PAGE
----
Narrated by Piyali Paul, YRC Drishtikon, Dum Dum. Recorded by Shahana Nag, September, 2012.
About SurojitSurojit is 14 years old and has a younger sister who is 12. He has been struggling with school for some years now. Whenever he failed, he would be moved to a new school which would admit him in the proper class, that is how he managed for a few years. His father didn’t care whether or not he went to school. His mother however was keen that he got a proper education. She got him admitted in a boarding school in a neighbouring district when he was in class VII. However having become habituated to seeing violence he resorted to violence with his classmates. His mother was called for twice by the school. However the last time he beat his classmates very badly, the school asked his parents to take him away.
Family BackgroundSurojit’s father is a construction worker. He has multiple addictions: bidis, cigarettes, alcohol, ganja. His mother works in people’s homes and faces violence from her husband regularly. Unable to bear the regular physical violence, his maternal aunt invited the mother and the two children to live with her. The father followed them there and now lives with them. They don’t have a home of their own.
Three years back, the aunt’s husband, who was suffering from cancer, committed suicide. The aunt was romantically involved with an unmarried man who continues to stays over at their house and who she calls dada. Surojit has been taught to call him mama [uncle].
Life as a school dropoutUpon returning from the boarding school, Surojit remained a school dropout and started living at home. He soon got into bad company and began smoking cigarettes, drinking chullu, stealing. The gang would steal things like rods and spades from construction sites and sell them to people who break down metal into scraps. They would use the money for their addictions. Some people knew who the culprits were, but they didn’t get caught and the matter went no further.
Once, the gang tried to steal from a house in the adivasi neighborhood. One by one, the young people inserted their hands through a gap in the wall and groped around for things to steal. People inside the house realized what was happening, and got ready with a scythe. Surojit put his hand in last, and they caught hold of it and kept a grip on it. They realized it was small, a child’s hand, so they didn’t cut it off. Meanwhile, Surojit’s friends fled and he alone was caught, beaten and kept in the clubhouse all night. At 4am in the morning, some people from the adivasi para who drank with his father told him where his son was. His father brought Surojit back home, beating him all the time. His mother put him to sleep then, but in the morning, he was chained and locked up.
People from all over the neighbourhood dropped in all day to see the thief, as if he was an animal in a zoo. From then on, he was branded a thief and often chained up. People refused to let him in and stopped their children from interacting with him.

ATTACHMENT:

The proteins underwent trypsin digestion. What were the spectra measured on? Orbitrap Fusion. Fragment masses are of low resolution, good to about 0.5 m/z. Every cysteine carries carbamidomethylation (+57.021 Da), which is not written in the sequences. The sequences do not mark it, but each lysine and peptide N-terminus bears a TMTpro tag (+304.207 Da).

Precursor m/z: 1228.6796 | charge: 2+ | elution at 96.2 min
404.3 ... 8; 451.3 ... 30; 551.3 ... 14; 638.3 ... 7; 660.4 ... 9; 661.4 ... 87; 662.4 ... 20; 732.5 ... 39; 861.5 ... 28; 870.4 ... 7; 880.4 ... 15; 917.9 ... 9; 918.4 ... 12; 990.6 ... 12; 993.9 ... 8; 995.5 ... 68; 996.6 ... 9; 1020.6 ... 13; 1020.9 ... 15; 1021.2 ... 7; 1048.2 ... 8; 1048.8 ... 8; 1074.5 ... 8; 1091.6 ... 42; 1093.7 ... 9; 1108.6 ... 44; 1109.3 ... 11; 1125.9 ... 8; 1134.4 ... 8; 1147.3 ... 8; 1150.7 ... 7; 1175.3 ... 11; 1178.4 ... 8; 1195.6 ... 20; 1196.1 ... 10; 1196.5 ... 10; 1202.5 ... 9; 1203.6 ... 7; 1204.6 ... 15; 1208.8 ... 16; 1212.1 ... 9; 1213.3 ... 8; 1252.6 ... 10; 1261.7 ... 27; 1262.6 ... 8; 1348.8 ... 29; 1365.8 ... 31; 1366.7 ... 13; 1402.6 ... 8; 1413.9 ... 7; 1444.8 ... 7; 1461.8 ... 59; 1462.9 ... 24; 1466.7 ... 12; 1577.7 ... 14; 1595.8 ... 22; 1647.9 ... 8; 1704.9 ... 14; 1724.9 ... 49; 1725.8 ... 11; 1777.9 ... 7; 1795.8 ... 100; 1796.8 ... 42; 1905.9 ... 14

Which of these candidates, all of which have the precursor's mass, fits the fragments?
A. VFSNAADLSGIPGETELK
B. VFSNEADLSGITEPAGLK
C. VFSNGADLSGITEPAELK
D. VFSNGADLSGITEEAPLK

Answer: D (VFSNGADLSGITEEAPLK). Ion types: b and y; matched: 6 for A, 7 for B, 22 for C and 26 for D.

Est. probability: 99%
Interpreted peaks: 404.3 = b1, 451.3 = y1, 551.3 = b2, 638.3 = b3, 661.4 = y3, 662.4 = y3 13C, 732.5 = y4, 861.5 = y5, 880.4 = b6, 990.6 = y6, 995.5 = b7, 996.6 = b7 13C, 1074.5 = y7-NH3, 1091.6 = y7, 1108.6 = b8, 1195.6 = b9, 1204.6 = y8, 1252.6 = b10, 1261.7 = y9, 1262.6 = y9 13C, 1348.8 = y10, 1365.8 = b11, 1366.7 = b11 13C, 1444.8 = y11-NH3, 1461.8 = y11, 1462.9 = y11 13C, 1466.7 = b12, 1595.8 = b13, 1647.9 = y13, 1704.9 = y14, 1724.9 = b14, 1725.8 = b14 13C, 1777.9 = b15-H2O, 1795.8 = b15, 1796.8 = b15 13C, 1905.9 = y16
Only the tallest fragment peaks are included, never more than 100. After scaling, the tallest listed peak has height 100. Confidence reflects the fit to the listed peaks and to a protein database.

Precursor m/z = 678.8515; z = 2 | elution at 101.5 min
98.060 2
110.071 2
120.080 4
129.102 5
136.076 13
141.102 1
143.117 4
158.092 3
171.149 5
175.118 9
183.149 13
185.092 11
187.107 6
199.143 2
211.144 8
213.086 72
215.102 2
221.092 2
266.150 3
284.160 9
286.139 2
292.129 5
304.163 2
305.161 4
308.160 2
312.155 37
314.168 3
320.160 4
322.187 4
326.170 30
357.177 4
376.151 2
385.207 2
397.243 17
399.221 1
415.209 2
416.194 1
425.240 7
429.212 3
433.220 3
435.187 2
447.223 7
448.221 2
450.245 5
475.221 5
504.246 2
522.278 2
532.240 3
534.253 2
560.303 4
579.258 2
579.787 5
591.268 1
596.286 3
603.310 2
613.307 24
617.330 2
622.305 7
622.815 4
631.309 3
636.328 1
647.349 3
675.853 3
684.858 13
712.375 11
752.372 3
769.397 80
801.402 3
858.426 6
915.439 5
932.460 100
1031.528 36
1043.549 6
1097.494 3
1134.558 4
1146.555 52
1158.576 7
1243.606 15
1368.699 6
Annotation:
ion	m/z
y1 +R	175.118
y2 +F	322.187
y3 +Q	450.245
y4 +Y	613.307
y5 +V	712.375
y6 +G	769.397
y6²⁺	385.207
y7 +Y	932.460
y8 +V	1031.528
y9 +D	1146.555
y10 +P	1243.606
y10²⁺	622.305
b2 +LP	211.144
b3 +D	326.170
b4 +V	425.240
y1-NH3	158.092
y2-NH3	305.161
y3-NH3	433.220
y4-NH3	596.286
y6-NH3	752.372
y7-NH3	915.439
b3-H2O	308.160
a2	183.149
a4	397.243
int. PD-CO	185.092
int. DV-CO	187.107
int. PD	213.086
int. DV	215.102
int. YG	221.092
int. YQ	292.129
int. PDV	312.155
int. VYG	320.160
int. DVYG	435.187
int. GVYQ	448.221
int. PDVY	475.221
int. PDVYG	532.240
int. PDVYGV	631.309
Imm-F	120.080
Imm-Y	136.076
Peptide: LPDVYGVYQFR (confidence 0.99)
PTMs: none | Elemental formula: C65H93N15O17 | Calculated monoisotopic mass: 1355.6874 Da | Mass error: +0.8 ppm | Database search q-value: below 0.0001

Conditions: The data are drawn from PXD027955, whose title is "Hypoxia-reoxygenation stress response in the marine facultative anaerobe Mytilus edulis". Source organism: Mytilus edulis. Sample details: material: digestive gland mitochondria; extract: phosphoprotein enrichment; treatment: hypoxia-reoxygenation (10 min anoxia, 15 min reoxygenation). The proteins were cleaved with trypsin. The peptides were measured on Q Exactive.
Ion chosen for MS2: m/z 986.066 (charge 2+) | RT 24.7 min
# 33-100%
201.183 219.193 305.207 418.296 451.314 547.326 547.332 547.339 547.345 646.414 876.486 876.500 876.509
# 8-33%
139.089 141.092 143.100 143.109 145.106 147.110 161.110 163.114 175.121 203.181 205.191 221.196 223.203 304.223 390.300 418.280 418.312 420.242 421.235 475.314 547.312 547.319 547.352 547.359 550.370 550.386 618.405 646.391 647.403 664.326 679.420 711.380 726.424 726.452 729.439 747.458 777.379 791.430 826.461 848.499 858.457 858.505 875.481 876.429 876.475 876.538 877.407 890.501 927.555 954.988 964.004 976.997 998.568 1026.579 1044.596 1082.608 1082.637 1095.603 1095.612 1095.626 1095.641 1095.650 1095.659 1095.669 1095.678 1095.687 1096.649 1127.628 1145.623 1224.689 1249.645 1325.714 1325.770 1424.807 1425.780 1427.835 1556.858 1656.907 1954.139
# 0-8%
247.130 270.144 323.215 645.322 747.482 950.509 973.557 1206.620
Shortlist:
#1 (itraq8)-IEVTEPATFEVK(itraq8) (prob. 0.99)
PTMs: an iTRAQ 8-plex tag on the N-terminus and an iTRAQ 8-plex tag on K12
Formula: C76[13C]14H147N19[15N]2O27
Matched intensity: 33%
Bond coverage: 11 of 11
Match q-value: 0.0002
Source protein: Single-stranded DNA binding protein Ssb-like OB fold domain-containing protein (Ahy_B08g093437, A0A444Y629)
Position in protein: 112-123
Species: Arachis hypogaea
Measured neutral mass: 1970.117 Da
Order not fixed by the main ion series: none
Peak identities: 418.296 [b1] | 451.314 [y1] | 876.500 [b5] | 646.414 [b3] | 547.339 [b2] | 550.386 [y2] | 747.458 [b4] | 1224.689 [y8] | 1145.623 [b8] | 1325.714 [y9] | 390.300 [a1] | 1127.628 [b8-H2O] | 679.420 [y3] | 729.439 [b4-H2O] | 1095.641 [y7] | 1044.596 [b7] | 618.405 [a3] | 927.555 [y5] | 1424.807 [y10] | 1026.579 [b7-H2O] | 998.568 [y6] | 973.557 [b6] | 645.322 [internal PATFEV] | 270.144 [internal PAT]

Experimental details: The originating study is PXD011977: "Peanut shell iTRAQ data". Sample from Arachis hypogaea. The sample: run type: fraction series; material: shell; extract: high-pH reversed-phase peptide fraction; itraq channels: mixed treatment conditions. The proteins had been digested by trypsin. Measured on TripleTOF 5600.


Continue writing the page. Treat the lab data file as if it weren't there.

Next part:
|Piyali Paul, Peer Counsellor|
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Intervention by Peer CounselorPeer Counselor Piyali lives two houses from Surojit and knew of his background. She had earlier identified Surojit as a vulnerable child and spoke to him at length for the vulnerability study. Piyali also asked her mother to speak to Surojit’s father to stop chaining him up. The father listened and released Surojit.
"One day I heard sobbing noises from their home. I rushed into see Surojit’s aunt holding a pillow over her son’s face to stifle his cries, and her companion beating the little boy mercilessly. Seeing me they removed the pillow but the beating continued. I lowered her eyes and came away, not knowing what to do. My own family had forbidden me from 'interfering'.
I realized that Surojit has grown up in a culture of violence. At home, he was accustomed to seeing his father drink and be violent with his mother. His aunt also beat her own two boys frequently leaving red welts across their body. Surojit was now violent with his younger sister. I felt it was natural for Surojit to resort to violence and delinquency.
I was determined to involve Surojit in the children’s workshops that I was going to conduct in my neighbourhood. However since he was labelled a thief, he resisted coming to the group and facing the other children in the neighbourhood for fear of being taunted. I worked with him separately for a few weeks doing various self-worth activities. In the ‘I Can’ session, he started off by saying that he could do nothing. When asked who appreciated him he said “No one loves me, no one appreciates me. Who do I name?” I asked him to think. He sat quietly for 10 minutes and then eventually thought of two people (My mother and brother) who had said good things about him – one being his football skills.
Several days later, on the 15th August, Surojit won a prize in a football match in an adjacent neighbourhood. He came running to show the prize to me. I found an opportunity and said, “We haven’t won these prizes, you have. Now do you know what you can do?” I made the moment even more special by taking a photograph of him with all his prizes. He felt happy and proud. He had achieved something after a very long time and was appreciated by lots of people. Now he felt confident enough to attend the group workshops.
I was also concerned about the group's reaction. Here I found the Ground Rules that were collectively made by the participants to be helpful. Amongst the list were also points like 'being careful what we say so nobody gets hurt', 'everyone is included'. It was everyone’s responsibility to ensure that the rules were followed. Anyone who breached the rules was reminded by the group of the way they had promised to act.
This strategy helped Surojit be part of the group without being humiliated. He has been coming regularly."